Another 10p per deadweight kg jump in the value of prime cattle this week has helped bolster sales in all sectors of the market, with store and breeding values following suit.

Over the past three weeks, some abattoirs have increased cattle prices by 30p per dwkg, which adds £114 per head to a 380kg carcase.

However, while prime values have increased across the board for the week ending May 23, they are in effect back in line with where they were early April, when UK quarantine restrictions had been in place for two weeks.

In Scotland, steers improved 8.7p to level at 350.7p per dwkg with heifers at 353.3p, rising 7.7p on the week. With more fast food outlets opening for delivery and takeaway supporting manufacturing beef sales, young bull and cow prices also improved significantly by 11.3p and 8.0p, to average 343.6p and 260.5p respectively.

This week’s prices are a further 10p per kg more too – taking average values to more than 360p per deadweight kg, with some receiving 375p – which in turn has bolstered store and breeding cattle sales.

“Our store cattle sales have been working away pretty well all season, but they jumped 10-12p per live kg on the year at Thainstone, last week,” John Angus, auctioneer and head of livestock at Aberdeen and Northern Marts’ told The Scottish Farmer.

“Farmers on both sides have been really supportive of the auction mart here so we’ve had good numbers of store and breeding cattle forward selling to a range of buyers in the sale ring and on line. We can accommodate 58 buyers in the ring at Thainstone but we also have an overspill or gallery where the canteen was, which has a live screen where people can bid from until there is space in the sale ring.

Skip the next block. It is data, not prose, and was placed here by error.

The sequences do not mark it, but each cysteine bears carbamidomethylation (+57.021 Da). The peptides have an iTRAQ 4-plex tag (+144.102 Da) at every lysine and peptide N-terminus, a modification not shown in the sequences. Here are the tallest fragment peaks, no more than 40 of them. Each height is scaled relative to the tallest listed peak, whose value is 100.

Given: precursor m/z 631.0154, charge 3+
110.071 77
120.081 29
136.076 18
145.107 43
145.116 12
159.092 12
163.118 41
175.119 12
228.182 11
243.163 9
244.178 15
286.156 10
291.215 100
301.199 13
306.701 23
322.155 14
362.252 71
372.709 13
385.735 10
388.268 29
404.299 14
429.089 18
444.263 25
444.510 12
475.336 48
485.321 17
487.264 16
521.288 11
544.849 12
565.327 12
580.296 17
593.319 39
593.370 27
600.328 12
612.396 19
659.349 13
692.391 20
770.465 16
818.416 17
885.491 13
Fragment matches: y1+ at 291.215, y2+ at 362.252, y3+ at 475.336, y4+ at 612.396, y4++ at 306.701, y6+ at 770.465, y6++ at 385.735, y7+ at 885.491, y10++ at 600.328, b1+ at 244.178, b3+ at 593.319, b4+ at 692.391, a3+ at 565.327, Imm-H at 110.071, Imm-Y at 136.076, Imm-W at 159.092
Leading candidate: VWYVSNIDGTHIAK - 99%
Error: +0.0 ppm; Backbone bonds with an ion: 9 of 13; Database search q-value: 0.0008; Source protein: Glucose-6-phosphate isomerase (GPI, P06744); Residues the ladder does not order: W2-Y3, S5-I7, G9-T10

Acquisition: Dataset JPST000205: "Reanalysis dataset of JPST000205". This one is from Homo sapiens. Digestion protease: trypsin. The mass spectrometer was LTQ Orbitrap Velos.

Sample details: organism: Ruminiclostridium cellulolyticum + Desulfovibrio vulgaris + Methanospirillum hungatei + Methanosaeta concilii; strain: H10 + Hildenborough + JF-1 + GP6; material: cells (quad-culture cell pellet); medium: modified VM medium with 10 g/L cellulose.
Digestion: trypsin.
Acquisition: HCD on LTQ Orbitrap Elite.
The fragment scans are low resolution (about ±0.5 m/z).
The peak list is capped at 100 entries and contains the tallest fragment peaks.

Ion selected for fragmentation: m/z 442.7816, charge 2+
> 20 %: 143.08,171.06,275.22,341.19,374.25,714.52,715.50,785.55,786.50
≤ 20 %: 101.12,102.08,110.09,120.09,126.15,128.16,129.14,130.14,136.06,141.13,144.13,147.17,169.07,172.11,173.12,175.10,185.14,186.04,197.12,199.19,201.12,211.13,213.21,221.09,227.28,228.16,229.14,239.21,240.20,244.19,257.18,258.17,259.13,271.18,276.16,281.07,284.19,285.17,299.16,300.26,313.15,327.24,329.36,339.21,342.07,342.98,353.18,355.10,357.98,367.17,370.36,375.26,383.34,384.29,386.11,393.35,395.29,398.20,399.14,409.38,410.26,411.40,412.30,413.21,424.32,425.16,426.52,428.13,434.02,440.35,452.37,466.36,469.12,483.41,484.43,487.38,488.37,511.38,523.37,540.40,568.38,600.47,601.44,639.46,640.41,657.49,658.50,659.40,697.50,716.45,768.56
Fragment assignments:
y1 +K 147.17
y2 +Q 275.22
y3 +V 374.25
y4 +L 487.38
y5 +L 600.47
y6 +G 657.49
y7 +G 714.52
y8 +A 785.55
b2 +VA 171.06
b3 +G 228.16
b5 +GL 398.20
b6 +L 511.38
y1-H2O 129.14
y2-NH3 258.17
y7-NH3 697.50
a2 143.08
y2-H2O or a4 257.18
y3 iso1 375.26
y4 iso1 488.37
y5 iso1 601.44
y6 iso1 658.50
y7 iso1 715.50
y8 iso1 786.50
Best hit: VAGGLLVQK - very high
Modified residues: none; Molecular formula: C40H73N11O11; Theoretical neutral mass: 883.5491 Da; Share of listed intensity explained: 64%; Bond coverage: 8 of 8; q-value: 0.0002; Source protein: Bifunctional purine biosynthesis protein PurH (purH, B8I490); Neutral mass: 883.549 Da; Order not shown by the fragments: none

“We also keep in touch with the haulage companies and let them know what has been selling, when they’re not permitted in the market.”

Mr Angus added that the first breeding cattle sale at the mart in April, saw 50 units sell on line outwith those sold either over the ‘phone or to bidders in the ring. Since then, the co-operative had sold just shy of 600 beef heifers with calves at foot to average in excess of £2500, up £100 plus on the year.

“We’ve had four breeding cattle sales and they’ve all been good, with a strong demand for replacement stock when the trade for cull cows has been firm. Farmers can’t afford any passengers these days so cull cows are being sold and replacement heifers bought. We’ve sold a lot of stock into Caithness and down into Perthshire.”

While Simmental cross heifers and Limousin crosses have sold well at Thainstone, Limousin and British Blue cross females have been in demand through Caledonian Marts’ and United Auctions’ markets in Stirling.

On Monday, prices peaked at £6000 at Caledonian Marts’ sale for a British Blue cross heifer with calf at foot from Wester Thomaston, with others selling to £5200 and £5000 from Pitcairn.

“We had as good a sale as we’ve ever had with enquiries for cattle from as far north as Aberdeenshire and south of the Border, and overall averages up £300 on the year,” said Caledonian Marts’ managing director, John Kyle.

“The heifers with calves from Wester Thomaston and Pitcairn both averaged £3700 for 12 outfits each, with bidders looking for quality heifers and good calves with show potential for next year.”

He added that store cattle values had also improved with most up £30 per head on the week, as a result of reduced numbers and this week’s increase in the prime cattle values.

Bulling heifers have also been in demand, with Harrison and Hetherington’s sale at Kirkby Stephen witnessing a top price of £1800 and further 49 lots selling for £1200-£1800. A third of the 495 entry aged between eight and 14months of age sold for more than £1100.